With both the income statement and cash flow methods, you’ll need to average the numbers over a specific period to get a burn rate. For many companies, we calculate the metric on a six month average. That “smooths out” a lot of the spending and gives a good picture of the company’s actual burn rate. Some companies prefer a three-month average, which will show more of the spending ups and downs, and makes sense if you are rapidly growing revenue, adding headcount, etc. But whichever method you choose, you should look at it every month. It’s a good idea to provide that information to your board of directors, as well.

What is gross burn rate?

Gross burn rate is the most conservative way for a startup to calculate your monthly net cash out the door. Your gross burn rate is essentially all the money the company spends each month, including operating expenses, taxes, registrations, etc. Some people like to add in any capital expenditures, which is perfectly valid. But the gross number does not include any revenue, which is why it provides the most conservative cash-out date for startups.It’s the total amount of money going out the startup’s door each month.

The reason for using the gross calculation is that for startups, revenue can be very volatile. For example, you may get a few customers and find out your product needs changes, so it could be months of product updates before you get more customers. Again, it’s a good idea to look at gross two ways: Don’t include revenue at all for the gross metric, and factor in some conservative revenue projections for a second burn rate, called net burn rate. That gives you the worst-case scenario along with a less conservative projection that considers your startup’s income. Both those can be used to generate zero cash dates that will help you fine-tune your operating plan and decide when to start fundraising again.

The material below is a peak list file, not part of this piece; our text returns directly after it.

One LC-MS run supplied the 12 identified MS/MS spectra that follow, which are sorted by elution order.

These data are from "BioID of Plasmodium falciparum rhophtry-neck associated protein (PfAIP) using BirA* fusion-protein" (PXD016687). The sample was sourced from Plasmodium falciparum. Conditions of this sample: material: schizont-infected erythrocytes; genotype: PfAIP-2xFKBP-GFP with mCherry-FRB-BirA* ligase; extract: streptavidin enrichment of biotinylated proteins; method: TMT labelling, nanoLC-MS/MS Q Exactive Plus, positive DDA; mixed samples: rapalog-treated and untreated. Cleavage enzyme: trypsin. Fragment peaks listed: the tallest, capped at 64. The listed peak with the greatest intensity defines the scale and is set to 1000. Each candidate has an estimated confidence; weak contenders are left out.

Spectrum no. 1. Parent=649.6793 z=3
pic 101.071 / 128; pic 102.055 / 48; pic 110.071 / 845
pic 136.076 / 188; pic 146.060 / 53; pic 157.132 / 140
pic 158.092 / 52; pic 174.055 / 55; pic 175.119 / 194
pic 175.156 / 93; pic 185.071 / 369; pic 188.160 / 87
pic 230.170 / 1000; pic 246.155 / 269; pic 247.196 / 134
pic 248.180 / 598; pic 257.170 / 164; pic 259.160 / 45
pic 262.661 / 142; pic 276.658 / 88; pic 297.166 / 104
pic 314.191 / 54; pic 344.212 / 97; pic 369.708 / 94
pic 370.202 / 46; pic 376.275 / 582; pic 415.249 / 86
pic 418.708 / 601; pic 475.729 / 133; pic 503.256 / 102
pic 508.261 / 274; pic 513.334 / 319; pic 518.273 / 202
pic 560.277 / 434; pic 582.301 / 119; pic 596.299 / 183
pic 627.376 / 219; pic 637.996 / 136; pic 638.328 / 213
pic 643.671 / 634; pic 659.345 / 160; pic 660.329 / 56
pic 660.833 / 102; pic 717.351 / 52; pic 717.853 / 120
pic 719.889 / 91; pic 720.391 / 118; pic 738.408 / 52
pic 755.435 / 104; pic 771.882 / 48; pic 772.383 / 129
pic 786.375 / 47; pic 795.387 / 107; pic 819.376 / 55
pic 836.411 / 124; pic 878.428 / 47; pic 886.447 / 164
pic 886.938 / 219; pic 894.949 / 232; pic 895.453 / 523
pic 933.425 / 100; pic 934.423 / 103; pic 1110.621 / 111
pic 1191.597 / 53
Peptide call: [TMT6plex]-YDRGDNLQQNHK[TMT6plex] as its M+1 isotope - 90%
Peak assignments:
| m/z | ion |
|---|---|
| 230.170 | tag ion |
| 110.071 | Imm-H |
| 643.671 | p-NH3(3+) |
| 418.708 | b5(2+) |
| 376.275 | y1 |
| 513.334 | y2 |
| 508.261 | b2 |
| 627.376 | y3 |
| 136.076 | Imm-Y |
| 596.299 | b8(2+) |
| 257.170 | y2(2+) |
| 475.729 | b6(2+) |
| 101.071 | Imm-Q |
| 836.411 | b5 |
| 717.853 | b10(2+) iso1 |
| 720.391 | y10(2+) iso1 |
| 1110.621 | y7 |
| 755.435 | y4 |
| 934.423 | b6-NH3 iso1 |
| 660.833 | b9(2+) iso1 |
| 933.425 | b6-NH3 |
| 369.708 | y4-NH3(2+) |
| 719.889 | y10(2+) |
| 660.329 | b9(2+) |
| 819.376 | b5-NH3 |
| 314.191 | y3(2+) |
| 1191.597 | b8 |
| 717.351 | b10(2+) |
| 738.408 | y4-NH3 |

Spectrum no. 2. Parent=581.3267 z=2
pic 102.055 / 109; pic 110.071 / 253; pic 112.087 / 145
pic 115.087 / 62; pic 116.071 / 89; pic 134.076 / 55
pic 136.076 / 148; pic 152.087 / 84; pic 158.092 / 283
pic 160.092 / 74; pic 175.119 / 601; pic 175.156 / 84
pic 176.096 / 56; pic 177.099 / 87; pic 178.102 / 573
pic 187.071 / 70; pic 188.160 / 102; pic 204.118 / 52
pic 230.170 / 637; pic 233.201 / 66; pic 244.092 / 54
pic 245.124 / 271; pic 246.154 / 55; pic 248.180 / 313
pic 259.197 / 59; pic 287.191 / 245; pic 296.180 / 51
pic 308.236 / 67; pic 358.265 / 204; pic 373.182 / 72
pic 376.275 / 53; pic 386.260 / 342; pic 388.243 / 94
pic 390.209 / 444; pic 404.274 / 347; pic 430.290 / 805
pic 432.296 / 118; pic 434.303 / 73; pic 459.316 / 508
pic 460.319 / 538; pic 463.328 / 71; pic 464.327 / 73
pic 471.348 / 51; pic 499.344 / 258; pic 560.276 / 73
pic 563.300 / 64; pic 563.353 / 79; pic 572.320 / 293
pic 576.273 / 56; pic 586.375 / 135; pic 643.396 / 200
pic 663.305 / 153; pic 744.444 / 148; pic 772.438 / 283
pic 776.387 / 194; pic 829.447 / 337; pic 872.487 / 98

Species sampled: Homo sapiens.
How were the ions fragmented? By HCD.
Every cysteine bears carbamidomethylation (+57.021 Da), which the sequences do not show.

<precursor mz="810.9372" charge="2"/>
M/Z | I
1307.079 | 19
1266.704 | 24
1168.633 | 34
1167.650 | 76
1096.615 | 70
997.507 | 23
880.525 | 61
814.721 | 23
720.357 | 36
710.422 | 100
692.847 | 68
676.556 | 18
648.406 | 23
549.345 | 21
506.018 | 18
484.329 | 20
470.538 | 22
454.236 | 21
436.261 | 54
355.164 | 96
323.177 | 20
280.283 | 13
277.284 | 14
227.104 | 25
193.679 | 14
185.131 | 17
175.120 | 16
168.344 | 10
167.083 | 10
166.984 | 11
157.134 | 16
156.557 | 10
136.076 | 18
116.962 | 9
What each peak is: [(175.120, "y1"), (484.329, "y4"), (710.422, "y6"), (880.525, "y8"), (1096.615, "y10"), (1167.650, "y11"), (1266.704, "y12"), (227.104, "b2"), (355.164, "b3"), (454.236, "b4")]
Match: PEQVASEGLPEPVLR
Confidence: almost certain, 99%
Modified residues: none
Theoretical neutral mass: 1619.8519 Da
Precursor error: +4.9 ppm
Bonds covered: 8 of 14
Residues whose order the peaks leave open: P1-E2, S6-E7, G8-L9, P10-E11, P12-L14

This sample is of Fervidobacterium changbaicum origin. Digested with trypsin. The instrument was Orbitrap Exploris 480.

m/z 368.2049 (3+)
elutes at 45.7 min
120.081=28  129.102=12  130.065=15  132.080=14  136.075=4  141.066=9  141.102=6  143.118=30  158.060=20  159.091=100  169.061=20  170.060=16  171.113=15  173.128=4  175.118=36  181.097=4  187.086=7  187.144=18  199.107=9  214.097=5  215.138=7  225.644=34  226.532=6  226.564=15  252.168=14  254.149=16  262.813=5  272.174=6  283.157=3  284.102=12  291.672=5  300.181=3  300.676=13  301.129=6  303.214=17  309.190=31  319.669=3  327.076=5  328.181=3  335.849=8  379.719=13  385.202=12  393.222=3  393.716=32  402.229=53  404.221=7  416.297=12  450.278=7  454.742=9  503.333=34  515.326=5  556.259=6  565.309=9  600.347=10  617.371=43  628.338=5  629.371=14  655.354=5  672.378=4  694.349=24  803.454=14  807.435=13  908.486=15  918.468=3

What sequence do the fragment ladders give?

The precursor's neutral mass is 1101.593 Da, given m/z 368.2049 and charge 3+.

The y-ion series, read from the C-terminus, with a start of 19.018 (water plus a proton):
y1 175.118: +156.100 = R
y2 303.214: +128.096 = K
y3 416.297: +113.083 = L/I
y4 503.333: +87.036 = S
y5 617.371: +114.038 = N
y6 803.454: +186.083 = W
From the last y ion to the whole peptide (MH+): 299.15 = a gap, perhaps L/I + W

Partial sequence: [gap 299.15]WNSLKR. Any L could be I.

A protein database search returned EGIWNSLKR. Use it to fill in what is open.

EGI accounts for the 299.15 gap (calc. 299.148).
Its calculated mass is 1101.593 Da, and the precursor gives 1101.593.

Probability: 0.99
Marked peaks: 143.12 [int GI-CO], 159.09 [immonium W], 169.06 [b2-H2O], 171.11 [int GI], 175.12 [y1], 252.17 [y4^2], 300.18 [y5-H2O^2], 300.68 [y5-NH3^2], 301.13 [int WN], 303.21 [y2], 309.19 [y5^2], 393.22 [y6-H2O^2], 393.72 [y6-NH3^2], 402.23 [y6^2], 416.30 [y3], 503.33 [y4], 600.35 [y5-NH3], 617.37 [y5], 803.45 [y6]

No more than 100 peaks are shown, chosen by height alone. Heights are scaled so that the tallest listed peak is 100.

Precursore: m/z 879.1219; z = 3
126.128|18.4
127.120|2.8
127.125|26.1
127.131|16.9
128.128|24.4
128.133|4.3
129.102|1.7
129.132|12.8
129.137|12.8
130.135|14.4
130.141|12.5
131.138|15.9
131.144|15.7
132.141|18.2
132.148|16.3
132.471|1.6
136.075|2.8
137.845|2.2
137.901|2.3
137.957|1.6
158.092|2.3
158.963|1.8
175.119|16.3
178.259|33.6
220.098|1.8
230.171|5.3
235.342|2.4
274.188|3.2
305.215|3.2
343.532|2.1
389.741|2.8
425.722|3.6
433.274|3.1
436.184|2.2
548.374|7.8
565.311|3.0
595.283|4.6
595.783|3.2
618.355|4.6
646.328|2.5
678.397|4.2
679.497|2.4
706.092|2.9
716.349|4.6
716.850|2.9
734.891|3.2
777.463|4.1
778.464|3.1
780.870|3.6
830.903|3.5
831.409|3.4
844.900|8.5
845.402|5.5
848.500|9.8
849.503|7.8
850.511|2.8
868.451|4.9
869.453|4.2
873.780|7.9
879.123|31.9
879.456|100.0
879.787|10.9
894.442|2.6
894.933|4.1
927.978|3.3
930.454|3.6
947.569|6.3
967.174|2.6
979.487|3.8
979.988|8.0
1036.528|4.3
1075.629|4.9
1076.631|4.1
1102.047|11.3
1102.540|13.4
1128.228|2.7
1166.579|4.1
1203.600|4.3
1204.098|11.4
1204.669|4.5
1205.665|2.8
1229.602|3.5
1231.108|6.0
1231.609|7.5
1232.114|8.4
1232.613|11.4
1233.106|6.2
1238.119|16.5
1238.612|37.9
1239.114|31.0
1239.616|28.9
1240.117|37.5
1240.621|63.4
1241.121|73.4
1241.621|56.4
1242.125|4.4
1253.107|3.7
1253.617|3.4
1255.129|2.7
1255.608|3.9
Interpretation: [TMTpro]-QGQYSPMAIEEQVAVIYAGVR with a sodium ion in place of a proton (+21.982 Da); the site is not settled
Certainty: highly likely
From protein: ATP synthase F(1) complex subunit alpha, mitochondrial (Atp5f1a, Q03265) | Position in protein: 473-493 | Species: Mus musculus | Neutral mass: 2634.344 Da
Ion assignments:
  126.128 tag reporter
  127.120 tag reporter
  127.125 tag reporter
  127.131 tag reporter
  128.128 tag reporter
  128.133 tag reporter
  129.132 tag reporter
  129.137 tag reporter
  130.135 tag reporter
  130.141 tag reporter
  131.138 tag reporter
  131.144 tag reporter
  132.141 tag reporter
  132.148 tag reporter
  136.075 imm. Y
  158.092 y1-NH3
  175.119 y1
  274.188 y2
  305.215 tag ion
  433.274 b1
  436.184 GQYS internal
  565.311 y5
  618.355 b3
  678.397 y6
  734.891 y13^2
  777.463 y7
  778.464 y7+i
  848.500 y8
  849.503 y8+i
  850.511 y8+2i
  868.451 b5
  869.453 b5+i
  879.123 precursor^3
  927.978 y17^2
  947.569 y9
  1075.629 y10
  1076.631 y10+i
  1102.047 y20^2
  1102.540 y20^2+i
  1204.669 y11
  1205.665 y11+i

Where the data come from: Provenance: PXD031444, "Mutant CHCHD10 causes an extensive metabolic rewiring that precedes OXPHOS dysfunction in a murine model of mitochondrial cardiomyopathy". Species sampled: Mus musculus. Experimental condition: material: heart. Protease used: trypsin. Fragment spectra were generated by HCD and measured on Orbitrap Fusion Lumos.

In mid-2022, we are seeing some serious increases to customer churn for some of our consumer businesses - this means that the revenue that they’ve been counting on isn’t so ‘in the bank’ if you will. This is where the gross numbers are very helpful – they provide a true, worst-case scenario that can be used to decide if/how/when cuts will need to be made.

Tips for projections

Of course, you want to look forward as accurately as possible. Best practice for companies that are growing, investing more and more aggressively on R&D or marketing, etc., is to create a financial model that projects your monthly ending bank account balances. Startups need to have an incredibly detailed view into the cashout date, and a solid set of projections is the best way to do it. And it’s great financial hygiene to compare the ‘budget to actuals’ - i.e. the actual results against your startup’s financial plan. Here are some tips on how to build a startup budget.

Take a clear look at your startup’s burn rate

So again, gross burn rate is the worst case scenario for your cash out date, and net factors in estimates for any income. Both are good to know – you don’t want to kid yourself and you really want to have that honest look at your cash position and how much runway you have. If you have other questions on calculating or managing burn, cash out dates, or runway, contact us.

How does your burn rate relate to your runway?

Your startup’s runway is defined as the number of months you can continue to operate, based on two factors. The first is the total amount of cash your startup has in the bank. The second is your cash burn rate, which is the amount of cash you’re spending every month. Since that amount probably fluctuates each month, you should take the average burn rate over at least three to six months. If you’re growing rapidly, a three-month average may be the best option for you. A six-month average can be useful if you’ve paid a lot of one-time expenses that won’t reoccur. Once you know how long your runway is, you’ll know when you need to start raising more cash. You should probably start fundraising when you have about 10 months of runway left, and some more conservative founders start even earlier. If you’re down to six months, you really need to start raising money. So burn rate and runway are two very important concepts that startup founders need to understand.